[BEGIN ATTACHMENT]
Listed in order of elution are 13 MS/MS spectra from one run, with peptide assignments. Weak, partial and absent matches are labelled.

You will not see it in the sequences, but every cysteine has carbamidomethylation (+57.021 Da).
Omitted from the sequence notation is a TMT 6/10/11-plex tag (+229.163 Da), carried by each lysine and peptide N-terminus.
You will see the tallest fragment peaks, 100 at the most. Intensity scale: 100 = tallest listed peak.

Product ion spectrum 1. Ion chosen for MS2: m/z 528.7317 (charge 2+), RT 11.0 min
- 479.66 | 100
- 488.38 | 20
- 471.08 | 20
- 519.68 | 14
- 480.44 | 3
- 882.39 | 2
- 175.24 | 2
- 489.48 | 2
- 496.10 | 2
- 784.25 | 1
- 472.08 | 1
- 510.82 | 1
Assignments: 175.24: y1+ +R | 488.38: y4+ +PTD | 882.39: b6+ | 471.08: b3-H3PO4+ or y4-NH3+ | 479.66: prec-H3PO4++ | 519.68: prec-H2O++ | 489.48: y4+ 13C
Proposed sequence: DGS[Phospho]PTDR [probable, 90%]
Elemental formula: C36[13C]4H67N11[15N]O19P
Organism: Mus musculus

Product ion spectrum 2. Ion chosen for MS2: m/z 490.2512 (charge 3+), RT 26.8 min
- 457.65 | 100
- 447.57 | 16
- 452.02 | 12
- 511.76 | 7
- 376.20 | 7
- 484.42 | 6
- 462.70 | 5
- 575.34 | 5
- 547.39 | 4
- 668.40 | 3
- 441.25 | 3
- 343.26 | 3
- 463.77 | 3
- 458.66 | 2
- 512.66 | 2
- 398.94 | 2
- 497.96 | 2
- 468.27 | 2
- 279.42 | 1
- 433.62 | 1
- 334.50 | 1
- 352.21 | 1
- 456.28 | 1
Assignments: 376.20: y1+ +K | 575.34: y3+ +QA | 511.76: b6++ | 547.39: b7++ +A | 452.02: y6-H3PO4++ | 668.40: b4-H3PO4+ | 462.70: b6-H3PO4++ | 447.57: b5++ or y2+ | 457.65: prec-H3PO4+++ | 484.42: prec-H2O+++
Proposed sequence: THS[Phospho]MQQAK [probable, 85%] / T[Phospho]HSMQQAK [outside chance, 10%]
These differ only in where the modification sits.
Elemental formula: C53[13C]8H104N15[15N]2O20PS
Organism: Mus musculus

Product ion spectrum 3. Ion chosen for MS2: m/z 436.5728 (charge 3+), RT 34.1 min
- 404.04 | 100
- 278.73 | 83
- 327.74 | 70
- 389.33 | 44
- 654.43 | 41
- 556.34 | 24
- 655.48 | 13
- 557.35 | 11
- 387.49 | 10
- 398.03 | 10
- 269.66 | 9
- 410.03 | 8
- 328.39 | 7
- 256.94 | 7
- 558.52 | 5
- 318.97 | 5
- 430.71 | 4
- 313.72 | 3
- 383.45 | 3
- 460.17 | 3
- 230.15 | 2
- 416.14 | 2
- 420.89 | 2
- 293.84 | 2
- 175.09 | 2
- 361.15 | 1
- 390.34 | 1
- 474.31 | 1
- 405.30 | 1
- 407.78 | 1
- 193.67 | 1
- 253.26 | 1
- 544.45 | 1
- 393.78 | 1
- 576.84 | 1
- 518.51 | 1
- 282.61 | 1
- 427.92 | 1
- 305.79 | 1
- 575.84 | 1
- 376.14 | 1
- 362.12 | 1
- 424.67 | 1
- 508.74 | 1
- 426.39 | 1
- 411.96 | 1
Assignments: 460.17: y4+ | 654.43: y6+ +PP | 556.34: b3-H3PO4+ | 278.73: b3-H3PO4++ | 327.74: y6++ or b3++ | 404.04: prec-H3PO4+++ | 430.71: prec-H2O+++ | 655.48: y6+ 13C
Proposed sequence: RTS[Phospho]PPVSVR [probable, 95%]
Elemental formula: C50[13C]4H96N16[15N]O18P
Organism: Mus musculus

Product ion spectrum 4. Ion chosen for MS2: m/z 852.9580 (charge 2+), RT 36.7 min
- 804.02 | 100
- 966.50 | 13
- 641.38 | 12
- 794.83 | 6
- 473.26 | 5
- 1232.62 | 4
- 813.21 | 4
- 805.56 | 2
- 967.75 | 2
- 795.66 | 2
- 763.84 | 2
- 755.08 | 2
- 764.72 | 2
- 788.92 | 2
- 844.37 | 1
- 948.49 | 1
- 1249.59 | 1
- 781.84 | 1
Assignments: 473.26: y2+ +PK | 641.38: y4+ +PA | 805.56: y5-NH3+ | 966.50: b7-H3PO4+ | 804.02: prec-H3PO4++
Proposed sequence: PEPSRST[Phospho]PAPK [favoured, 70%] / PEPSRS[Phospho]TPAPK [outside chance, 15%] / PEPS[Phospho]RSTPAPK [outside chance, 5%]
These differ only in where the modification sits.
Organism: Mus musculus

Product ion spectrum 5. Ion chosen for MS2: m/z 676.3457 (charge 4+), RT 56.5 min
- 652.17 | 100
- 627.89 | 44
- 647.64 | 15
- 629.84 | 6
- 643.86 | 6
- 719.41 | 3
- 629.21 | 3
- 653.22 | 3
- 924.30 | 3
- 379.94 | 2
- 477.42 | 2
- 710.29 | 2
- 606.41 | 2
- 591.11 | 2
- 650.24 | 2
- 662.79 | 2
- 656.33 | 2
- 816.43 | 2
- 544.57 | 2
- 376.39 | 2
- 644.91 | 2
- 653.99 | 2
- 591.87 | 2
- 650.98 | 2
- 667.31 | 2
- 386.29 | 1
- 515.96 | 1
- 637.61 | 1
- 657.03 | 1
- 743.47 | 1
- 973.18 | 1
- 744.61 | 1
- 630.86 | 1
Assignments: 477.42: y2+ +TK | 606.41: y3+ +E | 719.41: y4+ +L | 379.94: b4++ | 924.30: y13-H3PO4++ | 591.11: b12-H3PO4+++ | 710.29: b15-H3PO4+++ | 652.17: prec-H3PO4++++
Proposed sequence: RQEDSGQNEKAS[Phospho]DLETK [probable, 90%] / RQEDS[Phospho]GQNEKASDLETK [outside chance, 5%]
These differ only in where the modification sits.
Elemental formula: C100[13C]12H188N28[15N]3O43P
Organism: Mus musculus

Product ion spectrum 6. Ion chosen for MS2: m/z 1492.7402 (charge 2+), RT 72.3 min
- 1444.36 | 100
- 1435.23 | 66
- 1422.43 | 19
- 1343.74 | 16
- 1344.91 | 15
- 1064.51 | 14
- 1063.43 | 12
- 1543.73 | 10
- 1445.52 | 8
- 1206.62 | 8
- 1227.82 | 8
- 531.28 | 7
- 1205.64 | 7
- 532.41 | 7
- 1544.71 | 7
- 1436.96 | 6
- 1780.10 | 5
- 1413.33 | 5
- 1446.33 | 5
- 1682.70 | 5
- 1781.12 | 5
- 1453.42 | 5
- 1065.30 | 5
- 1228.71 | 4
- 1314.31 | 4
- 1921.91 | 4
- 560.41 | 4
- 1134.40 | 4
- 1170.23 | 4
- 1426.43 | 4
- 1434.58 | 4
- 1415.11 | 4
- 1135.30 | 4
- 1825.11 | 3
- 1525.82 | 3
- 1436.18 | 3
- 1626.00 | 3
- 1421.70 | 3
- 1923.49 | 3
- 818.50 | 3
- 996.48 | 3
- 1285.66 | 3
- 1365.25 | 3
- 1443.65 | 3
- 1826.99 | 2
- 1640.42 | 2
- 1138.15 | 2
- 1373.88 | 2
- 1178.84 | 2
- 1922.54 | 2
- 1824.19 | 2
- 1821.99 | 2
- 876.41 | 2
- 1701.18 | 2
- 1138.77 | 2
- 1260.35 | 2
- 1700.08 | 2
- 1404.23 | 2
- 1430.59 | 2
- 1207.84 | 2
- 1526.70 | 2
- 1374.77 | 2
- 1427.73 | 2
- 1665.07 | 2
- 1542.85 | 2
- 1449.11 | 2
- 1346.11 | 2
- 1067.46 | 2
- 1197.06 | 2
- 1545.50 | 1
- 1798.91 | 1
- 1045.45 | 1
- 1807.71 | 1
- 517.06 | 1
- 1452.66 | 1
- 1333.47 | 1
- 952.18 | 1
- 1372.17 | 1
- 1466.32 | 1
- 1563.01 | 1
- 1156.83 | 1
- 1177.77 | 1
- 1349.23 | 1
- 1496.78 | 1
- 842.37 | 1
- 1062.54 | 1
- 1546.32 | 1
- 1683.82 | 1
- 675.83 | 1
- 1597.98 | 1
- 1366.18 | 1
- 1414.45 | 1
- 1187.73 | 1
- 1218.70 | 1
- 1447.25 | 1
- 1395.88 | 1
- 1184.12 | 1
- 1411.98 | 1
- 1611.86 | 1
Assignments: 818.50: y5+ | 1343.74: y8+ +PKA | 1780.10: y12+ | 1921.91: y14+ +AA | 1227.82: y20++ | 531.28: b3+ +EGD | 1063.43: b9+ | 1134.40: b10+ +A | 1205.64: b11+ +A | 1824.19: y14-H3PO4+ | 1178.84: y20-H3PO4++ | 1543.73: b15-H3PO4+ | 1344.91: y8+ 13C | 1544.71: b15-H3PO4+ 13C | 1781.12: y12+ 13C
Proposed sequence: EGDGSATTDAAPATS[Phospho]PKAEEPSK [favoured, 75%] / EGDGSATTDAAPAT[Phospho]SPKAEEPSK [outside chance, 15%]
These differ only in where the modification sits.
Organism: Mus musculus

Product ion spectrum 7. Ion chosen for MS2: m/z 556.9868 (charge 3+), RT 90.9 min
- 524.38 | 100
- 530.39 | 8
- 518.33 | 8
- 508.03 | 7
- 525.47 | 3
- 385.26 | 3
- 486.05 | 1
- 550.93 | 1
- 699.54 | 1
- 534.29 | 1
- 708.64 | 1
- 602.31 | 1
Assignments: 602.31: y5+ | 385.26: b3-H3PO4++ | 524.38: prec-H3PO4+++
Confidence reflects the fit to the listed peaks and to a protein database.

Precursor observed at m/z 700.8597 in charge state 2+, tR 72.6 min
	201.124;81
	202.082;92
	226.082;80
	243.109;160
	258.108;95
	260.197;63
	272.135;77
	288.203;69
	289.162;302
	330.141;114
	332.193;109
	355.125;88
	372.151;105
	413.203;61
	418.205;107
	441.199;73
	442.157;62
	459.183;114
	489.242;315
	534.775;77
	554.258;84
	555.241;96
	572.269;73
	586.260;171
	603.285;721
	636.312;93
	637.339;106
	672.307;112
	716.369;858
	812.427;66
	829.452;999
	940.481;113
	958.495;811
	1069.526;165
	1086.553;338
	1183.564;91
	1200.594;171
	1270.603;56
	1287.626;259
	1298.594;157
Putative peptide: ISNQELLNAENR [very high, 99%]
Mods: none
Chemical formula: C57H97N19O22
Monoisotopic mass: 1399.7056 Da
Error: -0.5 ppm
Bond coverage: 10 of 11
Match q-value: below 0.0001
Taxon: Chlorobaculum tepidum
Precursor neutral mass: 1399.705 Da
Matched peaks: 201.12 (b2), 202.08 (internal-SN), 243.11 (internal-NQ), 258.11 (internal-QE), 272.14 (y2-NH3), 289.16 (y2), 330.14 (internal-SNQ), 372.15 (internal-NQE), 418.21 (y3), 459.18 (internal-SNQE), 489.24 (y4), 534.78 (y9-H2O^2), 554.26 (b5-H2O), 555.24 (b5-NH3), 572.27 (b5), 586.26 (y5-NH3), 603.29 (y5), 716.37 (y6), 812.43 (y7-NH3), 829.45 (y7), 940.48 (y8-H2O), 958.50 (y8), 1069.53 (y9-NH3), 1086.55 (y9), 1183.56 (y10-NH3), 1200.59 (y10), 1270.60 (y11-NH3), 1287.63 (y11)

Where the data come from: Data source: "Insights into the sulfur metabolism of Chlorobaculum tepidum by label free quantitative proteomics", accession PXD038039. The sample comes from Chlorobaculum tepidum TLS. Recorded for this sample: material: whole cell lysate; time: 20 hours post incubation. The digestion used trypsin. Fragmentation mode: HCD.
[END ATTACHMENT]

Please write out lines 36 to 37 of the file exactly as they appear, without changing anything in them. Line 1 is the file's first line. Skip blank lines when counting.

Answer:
- 458.66 | 2
- 512.66 | 2